(Justin Hille, pictured center above.)

Tips for Mid-Ohio

Justin Hille of Canfield, Ohio stormed through the Mid-Ohio Sportscar Course the first weekend of June while competing in the the SCCA U.S. Majors Tour in Spec Miata. Taking both wins – one on Saturday and one on Sunday – Hille showed he has mastered the 15-turn, 2.4 mile road circuit. Mazda Motorsports turned to Justin Hille for insight into just how he did it.

This track is unlike most around, as you really need to set the car up to turn right.  The “keyhole” is a “key” corner, as this is where most all of the passes are set up.  You need to be able to get to the gas EARLY and have the car as free as possible from mid-corner to exit.  If you feel the car is bound up in the middle of the corner, or the front tires are losing grip, you may have to adjust the car. My go-to adjustment is adding cross weight, or depending on how the balance is left to right, change rake.  Some of the lines you will be taking may seem unconventional, but that is only because of the super sticky sealer they have laid down on the asphalt. If you can position your car on that, you are golden.

If it rains, you’re in for a treat.  Mid-Ohio is the most difficult track to race while wet that I know.  In some corners, 80 percent of the track is covered in this super sticky sealer.  Well, when it’s wet, it’s the polar opposite.  “STAY OFF THE SHINY STUFF,” is what I tell everybody.  If you do have to run over it, don’t do anything abruptly.  Slowly back off the brake pedal, steer gently, and be gentle with the throttle.  At the starts, the lane that goes over the sealer will have to be very careful not to slide up into the lane on the grip.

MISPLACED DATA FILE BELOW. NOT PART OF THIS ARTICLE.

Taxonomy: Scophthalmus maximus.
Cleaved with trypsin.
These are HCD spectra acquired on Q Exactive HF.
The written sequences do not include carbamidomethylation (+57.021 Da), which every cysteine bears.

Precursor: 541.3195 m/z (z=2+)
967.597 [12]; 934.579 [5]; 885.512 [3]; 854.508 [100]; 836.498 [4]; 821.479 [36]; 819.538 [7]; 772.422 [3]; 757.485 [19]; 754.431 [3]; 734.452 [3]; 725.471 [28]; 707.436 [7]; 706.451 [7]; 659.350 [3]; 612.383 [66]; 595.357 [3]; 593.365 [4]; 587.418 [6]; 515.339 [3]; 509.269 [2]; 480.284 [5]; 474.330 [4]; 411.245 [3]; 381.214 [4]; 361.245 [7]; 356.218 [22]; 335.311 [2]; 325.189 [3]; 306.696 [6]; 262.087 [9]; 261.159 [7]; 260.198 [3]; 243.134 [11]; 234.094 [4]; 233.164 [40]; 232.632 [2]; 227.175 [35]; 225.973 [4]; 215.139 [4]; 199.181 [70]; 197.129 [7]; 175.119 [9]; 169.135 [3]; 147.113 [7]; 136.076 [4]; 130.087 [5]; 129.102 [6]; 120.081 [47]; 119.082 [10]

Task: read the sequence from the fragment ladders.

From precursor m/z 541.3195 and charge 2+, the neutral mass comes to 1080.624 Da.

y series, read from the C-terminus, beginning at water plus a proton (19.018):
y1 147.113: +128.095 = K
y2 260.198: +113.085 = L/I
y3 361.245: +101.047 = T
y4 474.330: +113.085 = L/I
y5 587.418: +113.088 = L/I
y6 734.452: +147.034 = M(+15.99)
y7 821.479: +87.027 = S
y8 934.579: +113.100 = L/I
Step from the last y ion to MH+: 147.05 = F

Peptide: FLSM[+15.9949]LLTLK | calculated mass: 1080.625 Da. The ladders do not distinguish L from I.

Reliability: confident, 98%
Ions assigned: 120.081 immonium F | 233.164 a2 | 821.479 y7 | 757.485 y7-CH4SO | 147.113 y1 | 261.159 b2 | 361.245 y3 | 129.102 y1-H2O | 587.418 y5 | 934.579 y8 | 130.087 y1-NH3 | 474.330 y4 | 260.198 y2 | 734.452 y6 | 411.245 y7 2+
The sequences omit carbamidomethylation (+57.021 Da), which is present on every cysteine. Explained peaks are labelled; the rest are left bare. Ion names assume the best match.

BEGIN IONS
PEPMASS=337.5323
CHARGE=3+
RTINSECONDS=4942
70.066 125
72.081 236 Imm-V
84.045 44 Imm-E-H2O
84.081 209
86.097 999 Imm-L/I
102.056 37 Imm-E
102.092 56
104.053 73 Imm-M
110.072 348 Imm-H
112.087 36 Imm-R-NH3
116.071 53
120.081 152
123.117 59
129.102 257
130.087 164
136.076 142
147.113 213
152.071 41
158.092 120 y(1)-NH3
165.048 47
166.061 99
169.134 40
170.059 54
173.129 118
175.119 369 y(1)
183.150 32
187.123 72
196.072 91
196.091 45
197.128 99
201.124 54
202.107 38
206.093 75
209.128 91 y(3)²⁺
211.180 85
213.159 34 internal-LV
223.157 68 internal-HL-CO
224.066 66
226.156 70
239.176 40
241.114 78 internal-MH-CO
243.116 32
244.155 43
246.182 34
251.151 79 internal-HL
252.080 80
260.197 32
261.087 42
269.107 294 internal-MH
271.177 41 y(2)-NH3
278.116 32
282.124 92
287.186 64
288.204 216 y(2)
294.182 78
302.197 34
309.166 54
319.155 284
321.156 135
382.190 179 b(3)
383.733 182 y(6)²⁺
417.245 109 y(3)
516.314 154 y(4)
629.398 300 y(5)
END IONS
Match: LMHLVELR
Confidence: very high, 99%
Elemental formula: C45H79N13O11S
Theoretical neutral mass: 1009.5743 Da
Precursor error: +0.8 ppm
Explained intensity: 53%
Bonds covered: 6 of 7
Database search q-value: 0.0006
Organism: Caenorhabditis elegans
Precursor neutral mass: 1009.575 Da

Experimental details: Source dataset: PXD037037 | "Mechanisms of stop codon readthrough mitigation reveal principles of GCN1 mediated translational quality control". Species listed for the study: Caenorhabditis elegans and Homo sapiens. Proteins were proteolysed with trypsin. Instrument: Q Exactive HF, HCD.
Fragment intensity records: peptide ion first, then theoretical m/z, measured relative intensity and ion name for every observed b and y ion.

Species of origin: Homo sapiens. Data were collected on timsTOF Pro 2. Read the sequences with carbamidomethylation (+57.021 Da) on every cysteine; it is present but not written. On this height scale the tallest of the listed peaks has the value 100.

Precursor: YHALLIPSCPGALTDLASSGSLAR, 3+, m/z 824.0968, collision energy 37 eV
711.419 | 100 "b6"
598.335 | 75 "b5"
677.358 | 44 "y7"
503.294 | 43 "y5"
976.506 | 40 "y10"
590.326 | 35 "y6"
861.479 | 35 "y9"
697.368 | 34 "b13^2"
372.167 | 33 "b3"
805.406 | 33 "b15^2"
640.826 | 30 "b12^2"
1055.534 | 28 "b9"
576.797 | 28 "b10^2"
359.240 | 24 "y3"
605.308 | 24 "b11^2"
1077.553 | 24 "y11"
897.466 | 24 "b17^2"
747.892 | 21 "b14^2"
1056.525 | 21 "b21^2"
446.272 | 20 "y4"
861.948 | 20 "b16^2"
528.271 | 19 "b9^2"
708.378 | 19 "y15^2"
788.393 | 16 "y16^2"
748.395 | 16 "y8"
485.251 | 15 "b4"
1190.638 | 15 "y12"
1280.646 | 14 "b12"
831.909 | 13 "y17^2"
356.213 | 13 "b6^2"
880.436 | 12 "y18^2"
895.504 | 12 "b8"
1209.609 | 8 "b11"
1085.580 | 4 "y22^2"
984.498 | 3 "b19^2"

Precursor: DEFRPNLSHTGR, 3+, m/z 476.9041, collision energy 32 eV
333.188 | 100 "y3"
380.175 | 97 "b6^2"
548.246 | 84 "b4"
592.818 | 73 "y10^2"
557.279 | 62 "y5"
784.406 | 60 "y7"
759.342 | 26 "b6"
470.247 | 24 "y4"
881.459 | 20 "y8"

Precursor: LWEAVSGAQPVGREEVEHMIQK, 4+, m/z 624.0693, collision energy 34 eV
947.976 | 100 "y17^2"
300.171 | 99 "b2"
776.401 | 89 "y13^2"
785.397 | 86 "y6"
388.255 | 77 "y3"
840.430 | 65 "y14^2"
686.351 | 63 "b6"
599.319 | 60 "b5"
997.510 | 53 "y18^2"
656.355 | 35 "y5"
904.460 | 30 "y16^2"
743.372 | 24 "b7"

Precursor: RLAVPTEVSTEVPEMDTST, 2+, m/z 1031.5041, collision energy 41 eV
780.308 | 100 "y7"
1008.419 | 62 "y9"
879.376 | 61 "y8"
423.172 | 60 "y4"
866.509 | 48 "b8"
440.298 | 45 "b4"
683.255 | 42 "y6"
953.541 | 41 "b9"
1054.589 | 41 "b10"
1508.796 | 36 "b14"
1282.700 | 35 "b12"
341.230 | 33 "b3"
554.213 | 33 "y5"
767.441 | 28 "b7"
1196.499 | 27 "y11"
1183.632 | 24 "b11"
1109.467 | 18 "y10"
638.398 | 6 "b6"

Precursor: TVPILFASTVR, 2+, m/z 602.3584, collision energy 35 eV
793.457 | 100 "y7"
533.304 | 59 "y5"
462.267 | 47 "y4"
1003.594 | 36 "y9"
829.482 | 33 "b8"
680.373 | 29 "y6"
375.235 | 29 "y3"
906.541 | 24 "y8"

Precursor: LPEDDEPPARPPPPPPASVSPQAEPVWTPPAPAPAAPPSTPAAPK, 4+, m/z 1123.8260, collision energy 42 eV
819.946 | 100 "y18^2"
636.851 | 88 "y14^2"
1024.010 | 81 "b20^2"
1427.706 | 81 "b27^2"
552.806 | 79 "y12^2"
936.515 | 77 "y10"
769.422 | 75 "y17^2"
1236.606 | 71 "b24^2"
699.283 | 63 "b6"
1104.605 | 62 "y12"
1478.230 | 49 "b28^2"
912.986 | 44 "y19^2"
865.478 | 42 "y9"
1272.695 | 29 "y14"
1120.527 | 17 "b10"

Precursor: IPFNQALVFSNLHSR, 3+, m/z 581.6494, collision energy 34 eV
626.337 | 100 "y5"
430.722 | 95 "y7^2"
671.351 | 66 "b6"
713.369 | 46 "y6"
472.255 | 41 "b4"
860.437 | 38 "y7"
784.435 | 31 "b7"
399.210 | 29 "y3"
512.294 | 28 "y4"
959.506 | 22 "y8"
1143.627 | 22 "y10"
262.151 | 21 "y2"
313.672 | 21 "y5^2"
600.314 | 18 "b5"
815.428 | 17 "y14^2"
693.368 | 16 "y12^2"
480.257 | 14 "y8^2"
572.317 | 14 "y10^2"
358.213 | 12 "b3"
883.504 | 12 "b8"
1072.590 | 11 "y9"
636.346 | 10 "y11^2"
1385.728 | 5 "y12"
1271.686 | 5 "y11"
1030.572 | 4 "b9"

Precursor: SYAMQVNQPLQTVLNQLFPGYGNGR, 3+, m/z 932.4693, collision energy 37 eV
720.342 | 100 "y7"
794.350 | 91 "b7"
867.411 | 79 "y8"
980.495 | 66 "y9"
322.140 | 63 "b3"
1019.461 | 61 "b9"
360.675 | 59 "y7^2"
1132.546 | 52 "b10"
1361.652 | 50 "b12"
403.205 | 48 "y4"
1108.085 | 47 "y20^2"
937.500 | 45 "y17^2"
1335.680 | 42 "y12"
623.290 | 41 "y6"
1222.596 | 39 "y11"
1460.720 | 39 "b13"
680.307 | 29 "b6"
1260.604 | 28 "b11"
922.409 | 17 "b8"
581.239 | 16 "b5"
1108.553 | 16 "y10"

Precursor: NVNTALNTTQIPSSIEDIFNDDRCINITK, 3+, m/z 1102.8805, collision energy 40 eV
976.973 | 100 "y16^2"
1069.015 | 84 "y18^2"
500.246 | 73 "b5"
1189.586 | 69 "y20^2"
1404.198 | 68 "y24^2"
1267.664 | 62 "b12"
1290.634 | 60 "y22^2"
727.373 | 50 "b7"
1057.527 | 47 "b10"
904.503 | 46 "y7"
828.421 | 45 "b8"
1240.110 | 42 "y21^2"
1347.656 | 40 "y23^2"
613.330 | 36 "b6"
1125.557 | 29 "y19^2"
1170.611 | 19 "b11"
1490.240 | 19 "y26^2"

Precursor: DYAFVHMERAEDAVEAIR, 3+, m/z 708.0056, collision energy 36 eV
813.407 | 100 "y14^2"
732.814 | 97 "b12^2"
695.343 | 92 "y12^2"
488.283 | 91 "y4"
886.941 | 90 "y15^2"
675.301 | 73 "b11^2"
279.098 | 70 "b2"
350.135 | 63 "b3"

My racing strategy has always been: “Live to fight another corner.”  At the start of the race, hold your ground. Try not to lose more than one or two spots.  If an opportunity presents itself, take it.  If you need to give up a spot to save the car, give it up.  If your qualifying position truly reflects your skill, you can get that spot back. Don’t become fixated on the car in front of you.  Instead, passively study his driving.  You will learn when is the best time to make your move and make it stick.  This is all easier said than done, as you also need to focus on running your laps within a few tenths of each other back to back.

A driver’s goal is to get to the front and win the race, but as a driver you need to be rational in the car.  Try your best to not get emotional.  When you get emotional, you go beyond what you know the car can do, and that’s when mistakes happen.  Never deviate too far from your marks you would hit on a qualifying lap, and use the cars you are racing against to find marks that go beyond the normal line. (e.g., if you are making a move into the braking zone, and you fly past the other car like a rocket, you probably won’t make the corner. It’s best to adjust your braking so that your car is in a position where it is fully alongside or just  a nose ahead of the car being passed).

In practice, try driving all over the track, to see where the grip is and what you can actually do in a side by side situation.  In summary, drive “aggressively clean.”   Give and take, and be aggressive when you have to, but do it fairly.  It’s a chess game.  If you race with respect, you will get respect, and that’s what it’s all about.